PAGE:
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WHO epidemiologist warns future ‘constellation of mutations’ could challenge Covid vaccine effectiveness

World leaders have presented vaccines to the public as a ticket back to normality, with US President Joe Biden promising a “summer of freedom” should his target of vaccinating 70% of Americans be reached by July 4. Even against more transmissible variants of the coronavirus – for example the ‘Delta variant,’ first discovered in India – vaccines have been touted as effective and safe.

The World Health Organization is still concerned. At a briefing on Monday, epidemiologist Maria van Kerkhove claimed that vaccines might one day be ineffective against a “constellation of mutations” that might arise in the future. - услуги фрилансеров от 500 руб.

Kerkhove spoke of a “next generation” of Covid-fighting vaccines that “will be produced into the future,” but insisted that “we have other tools as well” to prevent infection. Van Kerkhove did not specify what these tools were, but was likely referring to masking, social distancing, and similar measures when urging listeners to “do what you can…to prevent yourself from getting infected…and to prevent any onward spread should you get infected.”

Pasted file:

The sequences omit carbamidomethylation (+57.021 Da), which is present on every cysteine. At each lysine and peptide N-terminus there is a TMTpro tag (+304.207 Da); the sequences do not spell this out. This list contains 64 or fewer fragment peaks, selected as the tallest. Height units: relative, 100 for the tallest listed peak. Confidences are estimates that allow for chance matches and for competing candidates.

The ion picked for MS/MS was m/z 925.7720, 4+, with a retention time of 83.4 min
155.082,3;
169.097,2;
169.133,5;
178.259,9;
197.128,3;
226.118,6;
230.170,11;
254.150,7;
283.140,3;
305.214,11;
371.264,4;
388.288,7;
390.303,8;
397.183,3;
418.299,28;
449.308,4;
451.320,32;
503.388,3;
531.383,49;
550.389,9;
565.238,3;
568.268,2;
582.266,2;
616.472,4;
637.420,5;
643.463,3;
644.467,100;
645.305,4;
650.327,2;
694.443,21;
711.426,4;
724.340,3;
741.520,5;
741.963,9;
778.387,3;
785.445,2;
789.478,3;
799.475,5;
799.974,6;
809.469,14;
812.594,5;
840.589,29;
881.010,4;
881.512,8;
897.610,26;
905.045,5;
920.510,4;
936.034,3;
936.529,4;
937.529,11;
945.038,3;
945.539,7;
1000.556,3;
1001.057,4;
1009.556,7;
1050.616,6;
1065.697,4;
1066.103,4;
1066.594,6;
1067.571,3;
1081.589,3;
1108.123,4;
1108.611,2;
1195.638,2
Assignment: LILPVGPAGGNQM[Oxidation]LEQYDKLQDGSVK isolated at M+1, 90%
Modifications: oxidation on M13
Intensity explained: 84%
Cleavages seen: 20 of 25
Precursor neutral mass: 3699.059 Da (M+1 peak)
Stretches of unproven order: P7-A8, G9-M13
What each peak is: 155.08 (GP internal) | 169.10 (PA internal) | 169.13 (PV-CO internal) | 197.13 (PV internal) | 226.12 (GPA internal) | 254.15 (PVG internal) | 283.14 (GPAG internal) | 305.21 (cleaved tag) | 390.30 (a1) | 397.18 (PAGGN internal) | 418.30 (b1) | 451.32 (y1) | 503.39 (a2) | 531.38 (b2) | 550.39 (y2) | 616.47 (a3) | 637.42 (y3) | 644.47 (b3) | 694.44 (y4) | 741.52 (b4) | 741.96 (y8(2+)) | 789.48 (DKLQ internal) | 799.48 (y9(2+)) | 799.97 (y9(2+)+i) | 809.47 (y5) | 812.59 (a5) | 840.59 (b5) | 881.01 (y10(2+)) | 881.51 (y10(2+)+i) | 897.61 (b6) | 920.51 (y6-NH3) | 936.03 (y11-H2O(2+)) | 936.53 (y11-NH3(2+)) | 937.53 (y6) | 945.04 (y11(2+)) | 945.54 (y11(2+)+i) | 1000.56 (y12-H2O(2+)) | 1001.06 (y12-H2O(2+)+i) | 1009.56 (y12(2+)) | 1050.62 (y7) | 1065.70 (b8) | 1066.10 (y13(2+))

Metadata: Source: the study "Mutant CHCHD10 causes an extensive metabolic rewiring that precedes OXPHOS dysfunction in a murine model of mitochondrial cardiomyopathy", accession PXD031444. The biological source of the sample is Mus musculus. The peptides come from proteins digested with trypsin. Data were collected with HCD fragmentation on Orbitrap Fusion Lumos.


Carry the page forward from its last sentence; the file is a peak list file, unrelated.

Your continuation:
Viruses commonly mutate over time, with most mutations making the pathogen less deadly. For example, mutations of the H1N1 virus responsible for the deaths of an estimated 50 million people worldwide a century ago are still infecting people every flu season.

The Delta variant of Covid-19 is considered a global “variant of concern” by the WHO, along with three other mutations first discovered in the UK, South Africa, and Brazil, though none of these appear to be deadlier than those that preceded them.

According to WHO data, Covid-related deaths worldwide have tracked steadily downward since the beginning of this year, with 95 countries reporting just over 7,500 fatalities in the last week of May, compared to nearly 50,000 in the first week of the year. Hospitalizations spiked to a record high in March, but are currently sitting lower than at any point since March 2020.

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